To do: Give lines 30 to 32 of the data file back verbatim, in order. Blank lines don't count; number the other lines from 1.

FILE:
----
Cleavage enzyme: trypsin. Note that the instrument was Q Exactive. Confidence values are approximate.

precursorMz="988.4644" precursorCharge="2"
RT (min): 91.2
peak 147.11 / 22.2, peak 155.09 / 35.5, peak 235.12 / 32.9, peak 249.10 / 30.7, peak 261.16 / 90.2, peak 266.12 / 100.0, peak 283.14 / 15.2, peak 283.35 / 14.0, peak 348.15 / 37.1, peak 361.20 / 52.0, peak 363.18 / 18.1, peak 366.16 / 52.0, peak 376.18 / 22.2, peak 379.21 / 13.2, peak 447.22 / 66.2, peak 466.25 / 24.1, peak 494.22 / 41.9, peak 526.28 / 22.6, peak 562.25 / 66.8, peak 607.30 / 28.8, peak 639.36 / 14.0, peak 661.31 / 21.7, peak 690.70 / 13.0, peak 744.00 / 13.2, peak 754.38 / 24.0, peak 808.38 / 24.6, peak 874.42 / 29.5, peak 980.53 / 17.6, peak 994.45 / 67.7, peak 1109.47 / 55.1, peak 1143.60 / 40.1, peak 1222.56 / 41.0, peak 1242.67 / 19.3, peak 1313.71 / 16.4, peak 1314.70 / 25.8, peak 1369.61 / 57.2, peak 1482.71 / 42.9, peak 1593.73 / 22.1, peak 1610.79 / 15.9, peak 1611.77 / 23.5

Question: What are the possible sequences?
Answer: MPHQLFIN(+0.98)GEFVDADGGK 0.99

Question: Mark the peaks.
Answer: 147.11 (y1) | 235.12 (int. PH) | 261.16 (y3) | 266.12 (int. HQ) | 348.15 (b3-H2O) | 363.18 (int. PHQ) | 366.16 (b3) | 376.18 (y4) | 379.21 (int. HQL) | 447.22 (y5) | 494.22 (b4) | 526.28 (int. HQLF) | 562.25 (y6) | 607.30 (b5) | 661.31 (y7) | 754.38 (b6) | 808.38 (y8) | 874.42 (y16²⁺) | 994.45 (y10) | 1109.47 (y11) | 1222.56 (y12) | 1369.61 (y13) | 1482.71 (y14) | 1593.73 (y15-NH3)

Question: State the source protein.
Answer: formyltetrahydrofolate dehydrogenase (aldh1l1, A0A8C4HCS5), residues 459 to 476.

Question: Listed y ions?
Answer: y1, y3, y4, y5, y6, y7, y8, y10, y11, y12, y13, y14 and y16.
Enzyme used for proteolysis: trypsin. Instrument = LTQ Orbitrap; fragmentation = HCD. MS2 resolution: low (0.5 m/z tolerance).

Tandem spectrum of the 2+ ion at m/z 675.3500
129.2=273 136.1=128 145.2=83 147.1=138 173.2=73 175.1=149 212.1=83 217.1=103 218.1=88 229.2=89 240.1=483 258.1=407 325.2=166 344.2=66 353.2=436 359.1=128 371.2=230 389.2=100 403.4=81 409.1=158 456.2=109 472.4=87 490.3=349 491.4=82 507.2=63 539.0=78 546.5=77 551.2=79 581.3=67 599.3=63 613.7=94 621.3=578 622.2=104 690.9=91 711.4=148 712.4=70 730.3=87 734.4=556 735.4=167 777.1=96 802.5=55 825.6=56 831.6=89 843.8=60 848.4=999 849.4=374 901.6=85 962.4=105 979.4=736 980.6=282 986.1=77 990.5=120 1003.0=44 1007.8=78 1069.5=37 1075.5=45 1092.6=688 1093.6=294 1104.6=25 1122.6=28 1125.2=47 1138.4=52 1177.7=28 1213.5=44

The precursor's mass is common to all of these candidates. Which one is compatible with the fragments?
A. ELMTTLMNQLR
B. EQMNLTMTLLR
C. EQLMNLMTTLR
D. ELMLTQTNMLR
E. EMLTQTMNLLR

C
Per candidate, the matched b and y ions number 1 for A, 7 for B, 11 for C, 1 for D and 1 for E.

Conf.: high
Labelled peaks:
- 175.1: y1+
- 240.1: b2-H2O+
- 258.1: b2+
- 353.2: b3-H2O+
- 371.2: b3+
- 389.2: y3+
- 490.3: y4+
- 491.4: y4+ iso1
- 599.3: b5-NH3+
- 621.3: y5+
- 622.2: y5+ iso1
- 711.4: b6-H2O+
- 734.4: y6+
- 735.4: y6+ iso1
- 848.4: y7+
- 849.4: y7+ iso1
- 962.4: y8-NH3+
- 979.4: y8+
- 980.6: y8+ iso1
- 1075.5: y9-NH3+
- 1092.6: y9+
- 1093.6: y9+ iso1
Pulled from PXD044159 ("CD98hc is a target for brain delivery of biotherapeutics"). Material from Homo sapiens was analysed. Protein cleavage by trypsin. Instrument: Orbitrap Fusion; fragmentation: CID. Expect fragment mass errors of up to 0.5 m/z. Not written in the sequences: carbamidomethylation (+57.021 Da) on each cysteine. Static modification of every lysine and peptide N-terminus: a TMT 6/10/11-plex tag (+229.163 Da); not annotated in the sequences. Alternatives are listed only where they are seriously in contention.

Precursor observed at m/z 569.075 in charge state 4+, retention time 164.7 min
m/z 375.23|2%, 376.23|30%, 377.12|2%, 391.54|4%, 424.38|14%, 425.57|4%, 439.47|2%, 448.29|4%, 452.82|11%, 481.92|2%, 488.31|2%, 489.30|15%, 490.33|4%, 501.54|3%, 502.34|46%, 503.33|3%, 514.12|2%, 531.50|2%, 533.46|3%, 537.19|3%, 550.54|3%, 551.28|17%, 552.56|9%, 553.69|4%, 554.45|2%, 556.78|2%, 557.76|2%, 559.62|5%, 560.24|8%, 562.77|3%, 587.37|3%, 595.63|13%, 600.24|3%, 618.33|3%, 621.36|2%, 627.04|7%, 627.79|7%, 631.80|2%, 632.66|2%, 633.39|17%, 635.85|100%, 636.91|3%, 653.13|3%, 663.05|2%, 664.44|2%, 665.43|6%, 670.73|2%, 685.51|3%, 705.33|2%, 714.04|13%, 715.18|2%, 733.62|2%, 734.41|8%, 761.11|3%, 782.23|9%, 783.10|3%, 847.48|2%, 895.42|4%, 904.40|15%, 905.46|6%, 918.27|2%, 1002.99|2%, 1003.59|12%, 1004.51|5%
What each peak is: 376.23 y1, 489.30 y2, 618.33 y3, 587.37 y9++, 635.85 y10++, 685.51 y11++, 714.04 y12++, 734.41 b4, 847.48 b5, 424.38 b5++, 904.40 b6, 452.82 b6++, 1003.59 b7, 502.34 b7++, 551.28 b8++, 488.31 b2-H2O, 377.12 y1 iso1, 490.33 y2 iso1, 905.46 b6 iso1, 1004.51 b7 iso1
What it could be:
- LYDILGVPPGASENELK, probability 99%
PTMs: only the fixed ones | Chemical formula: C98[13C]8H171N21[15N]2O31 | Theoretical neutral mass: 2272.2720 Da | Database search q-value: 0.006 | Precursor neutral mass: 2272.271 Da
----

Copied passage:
- 371.2: b3+
- 389.2: y3+
- 490.3: y4+